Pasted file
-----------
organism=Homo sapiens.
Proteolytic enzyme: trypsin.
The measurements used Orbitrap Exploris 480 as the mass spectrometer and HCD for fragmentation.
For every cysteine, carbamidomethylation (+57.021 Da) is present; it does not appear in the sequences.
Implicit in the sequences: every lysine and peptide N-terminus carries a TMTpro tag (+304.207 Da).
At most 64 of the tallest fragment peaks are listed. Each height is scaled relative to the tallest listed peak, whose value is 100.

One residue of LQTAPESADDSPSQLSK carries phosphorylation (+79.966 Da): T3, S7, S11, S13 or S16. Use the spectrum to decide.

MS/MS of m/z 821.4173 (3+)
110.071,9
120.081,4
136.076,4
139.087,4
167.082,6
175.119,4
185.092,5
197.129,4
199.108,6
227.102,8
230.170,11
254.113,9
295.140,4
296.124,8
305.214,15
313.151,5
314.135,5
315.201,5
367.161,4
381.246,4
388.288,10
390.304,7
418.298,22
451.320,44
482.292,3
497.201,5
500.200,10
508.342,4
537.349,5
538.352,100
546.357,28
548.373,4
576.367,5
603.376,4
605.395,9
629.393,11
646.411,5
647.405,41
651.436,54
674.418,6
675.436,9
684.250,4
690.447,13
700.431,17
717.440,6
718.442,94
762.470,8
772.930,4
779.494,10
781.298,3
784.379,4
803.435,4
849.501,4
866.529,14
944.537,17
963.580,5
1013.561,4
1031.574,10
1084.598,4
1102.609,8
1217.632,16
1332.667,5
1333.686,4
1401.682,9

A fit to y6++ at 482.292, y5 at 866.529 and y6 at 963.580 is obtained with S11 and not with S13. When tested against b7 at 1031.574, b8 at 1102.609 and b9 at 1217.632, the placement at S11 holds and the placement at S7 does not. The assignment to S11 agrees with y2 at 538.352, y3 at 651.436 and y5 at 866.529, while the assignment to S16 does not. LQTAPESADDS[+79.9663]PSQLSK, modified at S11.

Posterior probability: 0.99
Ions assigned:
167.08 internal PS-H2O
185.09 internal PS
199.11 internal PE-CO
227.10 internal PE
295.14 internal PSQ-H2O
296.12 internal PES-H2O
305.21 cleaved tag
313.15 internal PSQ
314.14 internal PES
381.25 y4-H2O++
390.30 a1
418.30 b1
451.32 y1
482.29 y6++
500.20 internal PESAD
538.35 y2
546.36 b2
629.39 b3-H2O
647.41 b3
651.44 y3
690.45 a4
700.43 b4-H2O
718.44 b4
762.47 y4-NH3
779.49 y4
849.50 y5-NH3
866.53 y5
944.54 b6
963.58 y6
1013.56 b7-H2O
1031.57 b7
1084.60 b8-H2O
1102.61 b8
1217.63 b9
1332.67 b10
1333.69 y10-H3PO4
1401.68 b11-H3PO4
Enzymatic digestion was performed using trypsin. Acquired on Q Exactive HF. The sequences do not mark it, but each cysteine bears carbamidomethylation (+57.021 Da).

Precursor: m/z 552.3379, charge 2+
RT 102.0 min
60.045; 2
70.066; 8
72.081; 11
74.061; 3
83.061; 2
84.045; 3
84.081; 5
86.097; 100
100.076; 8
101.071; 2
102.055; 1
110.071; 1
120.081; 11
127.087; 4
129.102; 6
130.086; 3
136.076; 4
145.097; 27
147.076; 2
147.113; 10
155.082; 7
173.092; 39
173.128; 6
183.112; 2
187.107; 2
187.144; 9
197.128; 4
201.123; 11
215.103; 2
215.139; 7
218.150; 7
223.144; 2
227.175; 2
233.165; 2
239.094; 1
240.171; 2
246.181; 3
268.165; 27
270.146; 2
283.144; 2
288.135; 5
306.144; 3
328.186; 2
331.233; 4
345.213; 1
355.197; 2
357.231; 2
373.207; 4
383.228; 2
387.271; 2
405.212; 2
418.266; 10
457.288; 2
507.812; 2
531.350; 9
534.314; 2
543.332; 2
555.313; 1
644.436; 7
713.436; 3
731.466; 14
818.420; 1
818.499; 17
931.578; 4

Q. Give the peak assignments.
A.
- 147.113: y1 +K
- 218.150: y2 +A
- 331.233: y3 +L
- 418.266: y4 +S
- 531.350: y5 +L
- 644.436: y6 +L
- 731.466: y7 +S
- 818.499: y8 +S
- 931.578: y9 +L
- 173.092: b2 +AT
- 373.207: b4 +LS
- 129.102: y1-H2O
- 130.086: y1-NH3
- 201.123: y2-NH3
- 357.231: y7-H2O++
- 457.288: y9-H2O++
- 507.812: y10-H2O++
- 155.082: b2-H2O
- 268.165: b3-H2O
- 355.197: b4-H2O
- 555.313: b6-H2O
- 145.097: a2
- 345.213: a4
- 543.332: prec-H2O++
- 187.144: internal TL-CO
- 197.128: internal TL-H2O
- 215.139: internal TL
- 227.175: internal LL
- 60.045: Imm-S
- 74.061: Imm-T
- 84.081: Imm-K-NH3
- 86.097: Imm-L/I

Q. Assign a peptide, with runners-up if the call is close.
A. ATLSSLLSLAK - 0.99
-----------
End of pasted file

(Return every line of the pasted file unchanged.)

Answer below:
organism=Homo sapiens.
Proteolytic enzyme: trypsin.
The measurements used Orbitrap Exploris 480 as the mass spectrometer and HCD for fragmentation.
For every cysteine, carbamidomethylation (+57.021 Da) is present; it does not appear in the sequences.
Implicit in the sequences: every lysine and peptide N-terminus carries a TMTpro tag (+304.207 Da).
At most 64 of the tallest fragment peaks are listed. Each height is scaled relative to the tallest listed peak, whose value is 100.

One residue of LQTAPESADDSPSQLSK carries phosphorylation (+79.966 Da): T3, S7, S11, S13 or S16. Use the spectrum to decide.

MS/MS of m/z 821.4173 (3+)
110.071,9
120.081,4
136.076,4
139.087,4
167.082,6
175.119,4
185.092,5
197.129,4
199.108,6
227.102,8
230.170,11
254.113,9
295.140,4
296.124,8
305.214,15
313.151,5
314.135,5
315.201,5
367.161,4
381.246,4
388.288,10
390.304,7
418.298,22
451.320,44
482.292,3
497.201,5
500.200,10
508.342,4
537.349,5
538.352,100
546.357,28
548.373,4
576.367,5
603.376,4
605.395,9
629.393,11
646.411,5
647.405,41
651.436,54
674.418,6
675.436,9
684.250,4
690.447,13
700.431,17
717.440,6
718.442,94
762.470,8
772.930,4
779.494,10
781.298,3
784.379,4
803.435,4
849.501,4
866.529,14
944.537,17
963.580,5
1013.561,4
1031.574,10
1084.598,4
1102.609,8
1217.632,16
1332.667,5
1333.686,4
1401.682,9

A fit to y6++ at 482.292, y5 at 866.529 and y6 at 963.580 is obtained with S11 and not with S13. When tested against b7 at 1031.574, b8 at 1102.609 and b9 at 1217.632, the placement at S11 holds and the placement at S7 does not. The assignment to S11 agrees with y2 at 538.352, y3 at 651.436 and y5 at 866.529, while the assignment to S16 does not. LQTAPESADDS[+79.9663]PSQLSK, modified at S11.

Posterior probability: 0.99
Ions assigned:
167.08 internal PS-H2O
185.09 internal PS
199.11 internal PE-CO
227.10 internal PE
295.14 internal PSQ-H2O
296.12 internal PES-H2O
305.21 cleaved tag
313.15 internal PSQ
314.14 internal PES
381.25 y4-H2O++
390.30 a1
418.30 b1
451.32 y1
482.29 y6++
500.20 internal PESAD
538.35 y2
546.36 b2
629.39 b3-H2O
647.41 b3
651.44 y3
690.45 a4
700.43 b4-H2O
718.44 b4
762.47 y4-NH3
779.49 y4
849.50 y5-NH3
866.53 y5
944.54 b6
963.58 y6
1013.56 b7-H2O
1031.57 b7
1084.60 b8-H2O
1102.61 b8
1217.63 b9
1332.67 b10
1333.69 y10-H3PO4
1401.68 b11-H3PO4
Enzymatic digestion was performed using trypsin. Acquired on Q Exactive HF. The sequences do not mark it, but each cysteine bears carbamidomethylation (+57.021 Da).

Precursor: m/z 552.3379, charge 2+
RT 102.0 min
60.045; 2
70.066; 8
72.081; 11
74.061; 3
83.061; 2
84.045; 3
84.081; 5
86.097; 100
100.076; 8
101.071; 2
102.055; 1
110.071; 1
120.081; 11
127.087; 4
129.102; 6
130.086; 3
136.076; 4
145.097; 27
147.076; 2
147.113; 10
155.082; 7
173.092; 39
173.128; 6
183.112; 2
187.107; 2
187.144; 9
197.128; 4
201.123; 11
215.103; 2
215.139; 7
218.150; 7
223.144; 2
227.175; 2
233.165; 2
239.094; 1
240.171; 2
246.181; 3
268.165; 27
270.146; 2
283.144; 2
288.135; 5
306.144; 3
328.186; 2
331.233; 4
345.213; 1
355.197; 2
357.231; 2
373.207; 4
383.228; 2
387.271; 2
405.212; 2
418.266; 10
457.288; 2
507.812; 2
531.350; 9
534.314; 2
543.332; 2
555.313; 1
644.436; 7
713.436; 3
731.466; 14
818.420; 1
818.499; 17
931.578; 4

Q. Give the peak assignments.
A.
- 147.113: y1 +K
- 218.150: y2 +A
- 331.233: y3 +L
- 418.266: y4 +S
- 531.350: y5 +L
- 644.436: y6 +L
- 731.466: y7 +S
- 818.499: y8 +S
- 931.578: y9 +L
- 173.092: b2 +AT
- 373.207: b4 +LS
- 129.102: y1-H2O
- 130.086: y1-NH3
- 201.123: y2-NH3
- 357.231: y7-H2O++
- 457.288: y9-H2O++
- 507.812: y10-H2O++
- 155.082: b2-H2O
- 268.165: b3-H2O
- 355.197: b4-H2O
- 555.313: b6-H2O
- 145.097: a2
- 345.213: a4
- 543.332: prec-H2O++
- 187.144: internal TL-CO
- 197.128: internal TL-H2O
- 215.139: internal TL
- 227.175: internal LL
- 60.045: Imm-S
- 74.061: Imm-T
- 84.081: Imm-K-NH3
- 86.097: Imm-L/I

Q. Assign a peptide, with runners-up if the call is close.
A. ATLSSLLSLAK - 0.99